Summer 1949 … World War Two had ended four years earlier and Europe’s shell-shocked peoples were trying hard to put behind them the horrors with which they had to cope during five years of hostilities.
Nowhere was this more apparent than on the Cote d’Azure, the French Riviera. Bikini-clad holidaymakers, their bodies coated with delightfully smelling suntan lotion, its perfume wafting in the air everywhere, invaded the beaches in great numbers and partied at night with gay abandon.
In Cannes and Antibes and Saint Tropez such notables as the recently deposed King Farouk of Egypt, surrounded by his usual entourage of gorgeous starlets; Prince Ali Khan, entertaining friends at his sumptuous villa with the help of his wife, the famous Hollywood actress Rita Hayworth; and Gianni Agnelli, the FIAT heir and his mistress, Pamela Harriman, delighted the paparazzi by providing salacious headlines with their ostentatious behavior, while crowds, five rows deep on La Promenade des Anglais along Nice’s waterfront in front of the Casino du Palais’ band-shell, were listening to Ray Ventura’s Orchestra – the featured attraction every week-end night.
My father had somehow managed to rent a couple of rooms for the summer in a large villa not far from the Nice marina. It belonged to a Hungarian woman who lived with her boyfriend, an ex-American GI. (He had ‘stayed behind’ and was now acting as her factotum: gardener, chauffeur, valet, janitor and lover.) The place was a stone’s throw from Rocq Plage, a small, private beach, sheltered from the wind by a three-storey pension that included a terraced bar-restaurant popular with young local beauties. I was in heaven: I spent most of my holiday at that beach. (I was fifteen and my hormones were raging.)
Imagine how I felt when my father told me one day that the following Wednesday afternoon there would be no beach-time or flirting with girls for me: my parents would be visiting a friend and they absolutely insisted that I go with them. I objected strenuously, but to no avail: either compliance or no pocket money.
I sat in the back of our Peugeot and fumed while we drove into the hills north of Nice, bitterly lamenting my loss of beach-time and praying that our visiting would not last too long.
On the outskirts of a small village called Vance, a place I had never heard of before, we parked in front of a square, ochre house with brown wooden shutters and dark, dusty pink roof tiles typical of the homes in the area. My father rang the bell above the sign that said Le Reve at the gate and the three of us followed the elderly woman who had opened it. She led us into the house and up the stairs where we were greeted by an old gentleman, fully dressed, sitting up in bed and conversing with a man whom I recognized as being a colleague of my mother.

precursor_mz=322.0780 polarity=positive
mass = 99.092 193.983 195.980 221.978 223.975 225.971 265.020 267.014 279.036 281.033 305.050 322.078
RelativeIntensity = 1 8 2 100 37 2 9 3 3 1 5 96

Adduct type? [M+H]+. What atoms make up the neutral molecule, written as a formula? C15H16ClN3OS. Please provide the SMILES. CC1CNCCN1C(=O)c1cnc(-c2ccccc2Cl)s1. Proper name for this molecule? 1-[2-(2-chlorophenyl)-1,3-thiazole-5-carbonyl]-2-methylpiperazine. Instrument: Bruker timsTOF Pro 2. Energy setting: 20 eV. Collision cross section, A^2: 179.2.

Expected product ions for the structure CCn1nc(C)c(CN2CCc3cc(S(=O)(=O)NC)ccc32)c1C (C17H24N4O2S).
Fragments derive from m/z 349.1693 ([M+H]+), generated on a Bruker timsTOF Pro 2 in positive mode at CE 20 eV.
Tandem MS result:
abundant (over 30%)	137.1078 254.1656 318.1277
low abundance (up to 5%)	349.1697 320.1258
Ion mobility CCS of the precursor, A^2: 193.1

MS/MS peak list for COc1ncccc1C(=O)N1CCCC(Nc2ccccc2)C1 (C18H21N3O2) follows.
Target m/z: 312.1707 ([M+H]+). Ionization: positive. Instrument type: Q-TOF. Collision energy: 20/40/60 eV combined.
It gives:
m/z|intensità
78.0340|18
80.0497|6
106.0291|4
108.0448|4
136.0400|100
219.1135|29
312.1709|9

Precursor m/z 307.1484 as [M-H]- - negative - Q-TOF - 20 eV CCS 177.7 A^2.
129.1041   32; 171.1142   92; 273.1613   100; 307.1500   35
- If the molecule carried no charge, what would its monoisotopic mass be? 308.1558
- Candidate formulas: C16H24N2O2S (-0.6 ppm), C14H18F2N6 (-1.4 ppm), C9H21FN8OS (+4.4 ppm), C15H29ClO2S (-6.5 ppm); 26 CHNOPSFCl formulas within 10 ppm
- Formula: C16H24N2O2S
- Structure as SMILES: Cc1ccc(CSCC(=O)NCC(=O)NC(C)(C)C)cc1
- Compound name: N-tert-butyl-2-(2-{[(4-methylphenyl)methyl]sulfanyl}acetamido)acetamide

We were asked to sit down and I spent some time watching our host making cutouts from cardboard with an immense pair of scissors and creating strange-looking shapes most of which he then discarded on the floor.
After a while – it seemed an eternity to me – the maid rolled in tea and cookies on an elegant little trolley and we all had something to eat and drink. Then the old man asked if we would like to see his chapel and everybody said yes, so, to my great disappointment, we trooped out and went to a white building nearby instead of returning to our villa. On the way, I kept asking myself why I was being taken to church on a Wednesday afternoon rather than being allowed to go to the beach with my friends.
Inside the so-called chapel, its walls painted a glimmering white, there was nothing except for a few sticks in a corner that looked like long billiard cues with charcoal fastened to their tips. The old man picked up one of them and began to trace forms on the walls. My parents watched him with intense attention and respect that I had seldom seen them display.
While driving back to Paris at the end of our holiday in Nice I asked my mother why it had been so important for me to visit “that strange old man in Vance.”
She was shocked.
“Do you not know who that strange old man is,” she asked. “No,” I replied. “You never told me.”
toujours aussi intéressant.
Please do continue to entertain us.
you have always been an amazing man.
Thank you Pierre. I’ll do my best.Robert
Bravo Robert…Ciao Ronald Montcalm
Ah, Roberto! Another wonderful memory. For some reason, while reading it, another figure slipped into my mind – someone who is no longer here but who left pieces of her artistic self all over Montreal. She was a Hungarian from Transylvania, Alice Wynant. Did you by any chance, know her? Her husband was very well-known and popular – he died tragically of a heart attack following a fabulous, Russian-themed party to celebrate his birthday. Alice was a child during the Holocaust but made it out alive and was looked after by the Red Cross in Sweden. Coming to Montreal in the 1950s,, she often worked for my father, retouching black & white negatives, for which she had a talent. When she married Wynant, who was quite wealthy, she was able to turn her artistic talents to sculpture. Her bronze casts show up from time to time – one of her shtetl fiddles players adorned the lobby at Salle Wilfred Pelletier for years. Another was int he lobby of the Four Seasons. She was a beautiful woman, represented by your old friends at the Dominion Gallery. During my father’s shiva, she showed up, glamorous and ever – when someone noticed her pronounced Hungarian accent and inquired where as he was from, she raised herself up, squared her shoulders, arched her eyebrows and whispered in a throaty growl, “From Transylvania…”
We must discuss this.